1. An excerpt from, "Turkey ‘stopped helping’ al-Qaeda near Syria border: Report" Hürriyet Daily News, November 8:
Turkey has recently ceased aiding al-Qaeda-linked groups near the Syrian border, Democratic Union Party (PYD) leader Saleh Muslim has said, according to daily Taraf.That last statement is a cause for head-scratching. No independence? Then what's the point of fighting to the death? Forget the arts of deception. Be up front about what your party's long-term political, social, and strategic goals are for Syrian Kurds. There is no shame in wanting independence. And there is no point in sacrificing for anything less.
The PYD, which is known as the outlawed Kurdistan Workers’ Party’s (PKK) wing in Syria, is fighting in northern Syrian towns against al-Qaeda-affiliated jihadist groups, in particular the al-Nusra Front and the Islamic State of Iraq and the Levant (ISIS).
“The gangs don’t attack us from Turkey anymore, like they used to do. That is good news. We always said this and we continue saying it: We want friendly relations with Turkey. We do not want independence or a federal structure,” he was quoted as saying by the daily.
2. An excerpt from, "Does Washington have a policy toward Syria’s Kurds?" by Cengiz Çandar, Al-Monitor, November 7:
To have denied a visa to come to Washington to a Kurdish politician — who is resisting al-Qaeda forces in Syria and who has expressed, in fluent English, his ardent desire to establish relations with the Western world — just two weeks after his son was killed by al-Qaeda must have been embarrassing to Americans attending the meeting. One of them later told me: “One day we will solve this problem. Tomorrow there will be a meeting at the State Department about this.’’Correction: There is no thing such as the "Free Syrian Army." It is a political construct and a media language device that has no basis in social and military reality. Al-Qaeda represents 90 percent of the fighting forces in the Syrian opposition.
In his talk at the meeting, James Jeffrey, the former US ambassador to Ankara and Baghdad, said the US had to watch out for its allies Ankara and Erbil. He implicitly alluded that Barzani’s Kurdish Regional Government of Iraq — which supports various Syrian Kurdish groups against Turkey and the PYD — had a role in the visa denial.
He was partially right. I discussed the matter with the US Assistant Secretary of State Victoria Nuland, senior US officials and concerned Turkish diplomats. Nuland had received the BDP delegation and spent more time with it on developments in Syria than on the peace process in Turkey.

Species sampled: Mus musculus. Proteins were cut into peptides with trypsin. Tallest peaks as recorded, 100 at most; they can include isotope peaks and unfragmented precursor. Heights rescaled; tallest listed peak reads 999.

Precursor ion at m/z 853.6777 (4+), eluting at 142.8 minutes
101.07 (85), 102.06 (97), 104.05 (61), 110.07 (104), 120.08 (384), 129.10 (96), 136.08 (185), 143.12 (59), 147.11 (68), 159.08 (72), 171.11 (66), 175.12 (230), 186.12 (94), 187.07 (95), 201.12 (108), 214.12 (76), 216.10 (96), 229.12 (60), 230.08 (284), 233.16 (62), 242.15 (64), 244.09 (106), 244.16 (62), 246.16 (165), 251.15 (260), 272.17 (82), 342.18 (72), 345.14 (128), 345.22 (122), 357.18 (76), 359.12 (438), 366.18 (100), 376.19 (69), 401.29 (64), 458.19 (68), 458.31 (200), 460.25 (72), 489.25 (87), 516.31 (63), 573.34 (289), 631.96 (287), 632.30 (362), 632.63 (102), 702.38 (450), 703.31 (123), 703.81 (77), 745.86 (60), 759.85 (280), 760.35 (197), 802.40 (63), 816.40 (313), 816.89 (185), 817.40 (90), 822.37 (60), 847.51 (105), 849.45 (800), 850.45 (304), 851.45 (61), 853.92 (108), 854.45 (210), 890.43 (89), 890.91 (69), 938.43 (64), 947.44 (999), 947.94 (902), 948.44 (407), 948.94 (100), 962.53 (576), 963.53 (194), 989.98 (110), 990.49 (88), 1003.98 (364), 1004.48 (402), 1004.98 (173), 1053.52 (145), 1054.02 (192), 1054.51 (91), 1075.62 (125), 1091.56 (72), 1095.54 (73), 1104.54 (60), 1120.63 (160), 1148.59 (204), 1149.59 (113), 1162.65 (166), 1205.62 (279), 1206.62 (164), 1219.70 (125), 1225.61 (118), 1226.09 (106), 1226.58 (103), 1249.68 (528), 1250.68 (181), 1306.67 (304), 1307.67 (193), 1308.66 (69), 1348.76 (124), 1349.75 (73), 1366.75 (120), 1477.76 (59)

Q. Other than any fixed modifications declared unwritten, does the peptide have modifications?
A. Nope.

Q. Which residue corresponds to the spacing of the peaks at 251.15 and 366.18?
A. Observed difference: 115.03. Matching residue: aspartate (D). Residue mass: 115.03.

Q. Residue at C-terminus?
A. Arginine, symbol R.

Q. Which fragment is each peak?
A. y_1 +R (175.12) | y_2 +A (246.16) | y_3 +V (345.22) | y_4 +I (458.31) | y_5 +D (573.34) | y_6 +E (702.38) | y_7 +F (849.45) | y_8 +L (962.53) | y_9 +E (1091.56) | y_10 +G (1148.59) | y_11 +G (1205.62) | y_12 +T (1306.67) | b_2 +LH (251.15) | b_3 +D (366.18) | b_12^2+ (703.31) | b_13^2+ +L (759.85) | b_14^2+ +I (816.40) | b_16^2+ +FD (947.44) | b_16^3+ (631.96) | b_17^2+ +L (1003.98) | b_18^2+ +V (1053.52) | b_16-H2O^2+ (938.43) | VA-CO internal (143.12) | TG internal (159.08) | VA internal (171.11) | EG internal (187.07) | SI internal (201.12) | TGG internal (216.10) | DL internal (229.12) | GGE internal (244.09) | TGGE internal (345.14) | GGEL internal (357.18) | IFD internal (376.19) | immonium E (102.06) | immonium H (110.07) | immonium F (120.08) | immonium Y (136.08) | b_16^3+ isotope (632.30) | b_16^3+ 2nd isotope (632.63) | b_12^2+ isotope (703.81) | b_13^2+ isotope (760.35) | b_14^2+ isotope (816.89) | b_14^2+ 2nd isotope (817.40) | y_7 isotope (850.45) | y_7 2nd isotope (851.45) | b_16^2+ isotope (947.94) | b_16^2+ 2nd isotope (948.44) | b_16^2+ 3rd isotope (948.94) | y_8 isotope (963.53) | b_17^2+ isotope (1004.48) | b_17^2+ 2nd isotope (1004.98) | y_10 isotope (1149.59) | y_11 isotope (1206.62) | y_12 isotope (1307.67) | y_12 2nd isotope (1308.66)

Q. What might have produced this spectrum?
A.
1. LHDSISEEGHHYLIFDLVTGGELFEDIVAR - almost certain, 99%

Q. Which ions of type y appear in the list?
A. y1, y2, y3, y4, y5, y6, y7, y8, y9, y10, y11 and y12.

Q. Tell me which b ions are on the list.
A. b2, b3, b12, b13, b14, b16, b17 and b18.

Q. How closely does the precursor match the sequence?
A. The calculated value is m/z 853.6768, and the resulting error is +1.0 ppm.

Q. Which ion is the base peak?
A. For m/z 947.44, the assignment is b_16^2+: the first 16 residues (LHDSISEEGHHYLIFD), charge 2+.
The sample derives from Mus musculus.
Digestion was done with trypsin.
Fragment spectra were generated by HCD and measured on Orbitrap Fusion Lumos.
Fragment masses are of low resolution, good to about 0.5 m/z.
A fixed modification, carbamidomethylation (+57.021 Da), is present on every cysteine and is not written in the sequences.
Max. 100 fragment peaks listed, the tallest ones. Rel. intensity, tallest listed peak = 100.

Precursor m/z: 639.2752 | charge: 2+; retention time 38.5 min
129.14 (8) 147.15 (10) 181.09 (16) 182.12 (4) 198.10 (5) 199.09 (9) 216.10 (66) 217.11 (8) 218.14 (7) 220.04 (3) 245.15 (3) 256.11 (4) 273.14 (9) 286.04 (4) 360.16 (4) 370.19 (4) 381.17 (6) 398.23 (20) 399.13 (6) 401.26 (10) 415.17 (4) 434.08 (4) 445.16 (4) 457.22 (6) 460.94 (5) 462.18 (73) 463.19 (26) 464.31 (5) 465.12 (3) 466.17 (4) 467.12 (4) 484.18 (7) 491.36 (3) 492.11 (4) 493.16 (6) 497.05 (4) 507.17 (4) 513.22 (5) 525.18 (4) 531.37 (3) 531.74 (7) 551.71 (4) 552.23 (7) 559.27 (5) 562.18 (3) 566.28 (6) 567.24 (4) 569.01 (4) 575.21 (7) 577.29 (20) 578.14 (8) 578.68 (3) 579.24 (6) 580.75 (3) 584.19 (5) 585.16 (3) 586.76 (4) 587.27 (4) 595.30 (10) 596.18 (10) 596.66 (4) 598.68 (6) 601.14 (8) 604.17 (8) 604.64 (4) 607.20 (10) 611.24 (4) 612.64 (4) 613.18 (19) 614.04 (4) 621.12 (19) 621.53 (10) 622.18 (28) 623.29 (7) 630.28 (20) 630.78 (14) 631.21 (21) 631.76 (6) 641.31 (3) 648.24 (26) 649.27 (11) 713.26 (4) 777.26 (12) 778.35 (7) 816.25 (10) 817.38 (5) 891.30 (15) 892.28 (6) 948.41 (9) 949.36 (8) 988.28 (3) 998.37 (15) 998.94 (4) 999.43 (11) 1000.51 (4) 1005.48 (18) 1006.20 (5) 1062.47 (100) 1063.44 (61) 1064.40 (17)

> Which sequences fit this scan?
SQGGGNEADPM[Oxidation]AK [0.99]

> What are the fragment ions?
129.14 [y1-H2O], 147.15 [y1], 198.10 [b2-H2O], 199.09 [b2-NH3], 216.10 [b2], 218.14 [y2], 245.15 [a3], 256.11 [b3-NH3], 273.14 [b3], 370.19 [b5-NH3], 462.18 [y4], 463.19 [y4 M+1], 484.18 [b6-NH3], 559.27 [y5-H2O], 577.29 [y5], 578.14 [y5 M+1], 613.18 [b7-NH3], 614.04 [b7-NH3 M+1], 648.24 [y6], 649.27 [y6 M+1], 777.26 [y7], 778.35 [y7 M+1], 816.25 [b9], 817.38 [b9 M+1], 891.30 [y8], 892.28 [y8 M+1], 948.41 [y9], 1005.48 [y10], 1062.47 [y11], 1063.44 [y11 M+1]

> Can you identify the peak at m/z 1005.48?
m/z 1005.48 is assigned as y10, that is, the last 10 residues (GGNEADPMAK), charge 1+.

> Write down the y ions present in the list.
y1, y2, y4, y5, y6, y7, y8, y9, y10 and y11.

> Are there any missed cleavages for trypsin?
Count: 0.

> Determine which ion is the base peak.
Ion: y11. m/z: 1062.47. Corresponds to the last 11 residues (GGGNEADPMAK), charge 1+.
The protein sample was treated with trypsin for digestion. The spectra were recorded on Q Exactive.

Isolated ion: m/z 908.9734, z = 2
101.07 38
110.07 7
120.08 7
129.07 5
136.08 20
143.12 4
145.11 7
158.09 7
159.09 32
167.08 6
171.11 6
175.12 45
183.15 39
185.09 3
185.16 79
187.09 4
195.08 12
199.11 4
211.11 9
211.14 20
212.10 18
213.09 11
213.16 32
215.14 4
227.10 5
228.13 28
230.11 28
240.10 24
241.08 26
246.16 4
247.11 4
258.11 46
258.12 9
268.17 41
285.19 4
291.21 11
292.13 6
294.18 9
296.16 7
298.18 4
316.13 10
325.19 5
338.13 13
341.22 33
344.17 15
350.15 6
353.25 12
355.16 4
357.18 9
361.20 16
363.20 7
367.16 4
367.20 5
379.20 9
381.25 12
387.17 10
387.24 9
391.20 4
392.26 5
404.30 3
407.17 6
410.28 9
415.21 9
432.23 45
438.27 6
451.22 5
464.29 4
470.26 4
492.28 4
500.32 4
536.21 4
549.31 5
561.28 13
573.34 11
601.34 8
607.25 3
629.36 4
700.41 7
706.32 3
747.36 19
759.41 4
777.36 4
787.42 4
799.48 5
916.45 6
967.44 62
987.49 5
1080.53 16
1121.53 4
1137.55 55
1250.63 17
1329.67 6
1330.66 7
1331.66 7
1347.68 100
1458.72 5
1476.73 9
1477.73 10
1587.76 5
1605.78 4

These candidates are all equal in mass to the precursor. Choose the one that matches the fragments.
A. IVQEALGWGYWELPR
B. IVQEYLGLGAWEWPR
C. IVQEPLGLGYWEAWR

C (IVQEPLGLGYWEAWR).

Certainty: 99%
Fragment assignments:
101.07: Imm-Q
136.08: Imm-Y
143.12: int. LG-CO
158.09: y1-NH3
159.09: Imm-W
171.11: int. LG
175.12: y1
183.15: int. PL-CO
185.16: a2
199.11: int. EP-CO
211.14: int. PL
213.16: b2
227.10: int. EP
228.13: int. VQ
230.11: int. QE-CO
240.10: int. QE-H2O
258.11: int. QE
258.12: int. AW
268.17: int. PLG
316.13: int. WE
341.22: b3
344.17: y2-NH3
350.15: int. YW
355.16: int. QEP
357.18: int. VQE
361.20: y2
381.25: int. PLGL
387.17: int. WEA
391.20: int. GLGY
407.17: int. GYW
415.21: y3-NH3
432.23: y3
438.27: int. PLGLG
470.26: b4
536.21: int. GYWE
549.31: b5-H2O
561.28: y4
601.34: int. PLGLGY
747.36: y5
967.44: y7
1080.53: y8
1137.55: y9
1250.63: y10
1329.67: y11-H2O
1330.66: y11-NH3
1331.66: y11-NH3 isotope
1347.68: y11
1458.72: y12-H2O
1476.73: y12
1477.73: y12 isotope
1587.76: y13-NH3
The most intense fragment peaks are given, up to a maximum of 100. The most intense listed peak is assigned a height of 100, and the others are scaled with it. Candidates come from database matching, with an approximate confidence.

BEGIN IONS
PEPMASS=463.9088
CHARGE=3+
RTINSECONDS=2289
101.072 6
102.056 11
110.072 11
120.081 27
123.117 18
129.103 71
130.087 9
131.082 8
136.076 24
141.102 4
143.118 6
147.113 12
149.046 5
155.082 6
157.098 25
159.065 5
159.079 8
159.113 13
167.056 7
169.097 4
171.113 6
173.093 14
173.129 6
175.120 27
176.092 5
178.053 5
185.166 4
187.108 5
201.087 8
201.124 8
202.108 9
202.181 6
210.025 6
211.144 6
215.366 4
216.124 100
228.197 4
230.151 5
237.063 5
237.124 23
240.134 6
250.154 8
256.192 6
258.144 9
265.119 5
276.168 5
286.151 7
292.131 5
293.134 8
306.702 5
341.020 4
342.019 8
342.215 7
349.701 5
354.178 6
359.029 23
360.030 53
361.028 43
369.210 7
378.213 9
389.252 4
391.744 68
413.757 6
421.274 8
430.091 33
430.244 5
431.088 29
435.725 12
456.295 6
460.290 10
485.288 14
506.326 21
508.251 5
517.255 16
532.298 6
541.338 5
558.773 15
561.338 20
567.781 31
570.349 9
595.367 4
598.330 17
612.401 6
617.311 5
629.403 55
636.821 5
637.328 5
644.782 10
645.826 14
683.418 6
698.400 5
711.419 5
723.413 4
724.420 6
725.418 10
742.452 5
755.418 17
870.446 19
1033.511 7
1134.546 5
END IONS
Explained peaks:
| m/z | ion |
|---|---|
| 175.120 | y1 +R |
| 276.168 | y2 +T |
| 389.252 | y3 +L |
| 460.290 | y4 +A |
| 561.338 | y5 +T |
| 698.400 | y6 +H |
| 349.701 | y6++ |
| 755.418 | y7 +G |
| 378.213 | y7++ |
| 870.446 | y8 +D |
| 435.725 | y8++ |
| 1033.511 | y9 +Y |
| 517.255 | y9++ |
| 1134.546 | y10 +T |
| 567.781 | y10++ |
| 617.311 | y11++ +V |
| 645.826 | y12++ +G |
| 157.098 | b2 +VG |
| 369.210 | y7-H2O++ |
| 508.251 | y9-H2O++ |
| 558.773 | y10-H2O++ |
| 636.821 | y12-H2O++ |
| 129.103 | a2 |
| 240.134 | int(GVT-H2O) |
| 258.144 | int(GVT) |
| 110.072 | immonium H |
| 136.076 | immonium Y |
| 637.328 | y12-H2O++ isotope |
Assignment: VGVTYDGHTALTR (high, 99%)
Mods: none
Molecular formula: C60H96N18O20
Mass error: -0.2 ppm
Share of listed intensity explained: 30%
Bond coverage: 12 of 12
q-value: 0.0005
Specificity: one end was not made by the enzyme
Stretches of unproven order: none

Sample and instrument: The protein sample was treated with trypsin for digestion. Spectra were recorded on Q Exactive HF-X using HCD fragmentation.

My impressions from various encounters suggested that the US had two basic conditions it wanted met with the PYD:
1. For the PYD to sever all contacts with the Assad regime.
2. For the PYD to be integrated with the Syrian opposition.
PYD has been constantly denying having a relationship with the Assad regime. One can guess that the first US precondition was based on advice coming from Turkey, but Americans insist that they had their own intelligence reports on the issue.
Referring to the second precondition, when I asked “which Syrian opposition” —alluding to fragmented and chaotic situation of the Syrian opposition — various officials replied, “The Free Syrian Army under command of Salim Idris.” American officials seem convinced that the PYD’s joining forces with the FSA could help bring about the end of the Damascus regime and empower the secular wing of the Syrian opposition.
3. An excerpt from, "Syria crisis: Saudi Arabia to spend millions to train new rebel force" by Ian Black, The Guardian, November 7:
Saudi Arabia is preparing to spend millions of dollars to arm and train thousands of Syrian fighters in a new national rebel force to help defeat Bashar al-Assad and act as a counterweight to increasingly powerful jihadi organisations.This is a PR campaign first and foremost. The idea that Saudi Arabia is interested in creating a national, inclusive, non-Jihadist rebel army is ludicrous. The desire is not there, and the competence is not there. The rulers of Saudi Arabia are not even capable of scratching their own backs without America. What they will create is more terrorists of the variety of al-Qaeda.
Syrian, Arab and western sources say the intensifying Saudi effort is focused on Jaysh al-Islam (the Army of Islam or JAI), created in late September by a union of 43 Syrian groups. It is being billed as a significant new player on the fragmented rebel scene.
The force excludes al-Qaida affiliates such as the Islamic State in Iraq and al-Sham and Jabhat al-Nusra, but embraces more non-jihadi Islamist and Salafi units.
According to one unconfirmed report the JAI will be trained with Pakistani help, and estimates of its likely strength range from 5,000 to more than 50,000. But diplomats and experts warned on Thursday that there are serious doubts about its prospects as well as fears of "blowback" by extremists returning from Syria.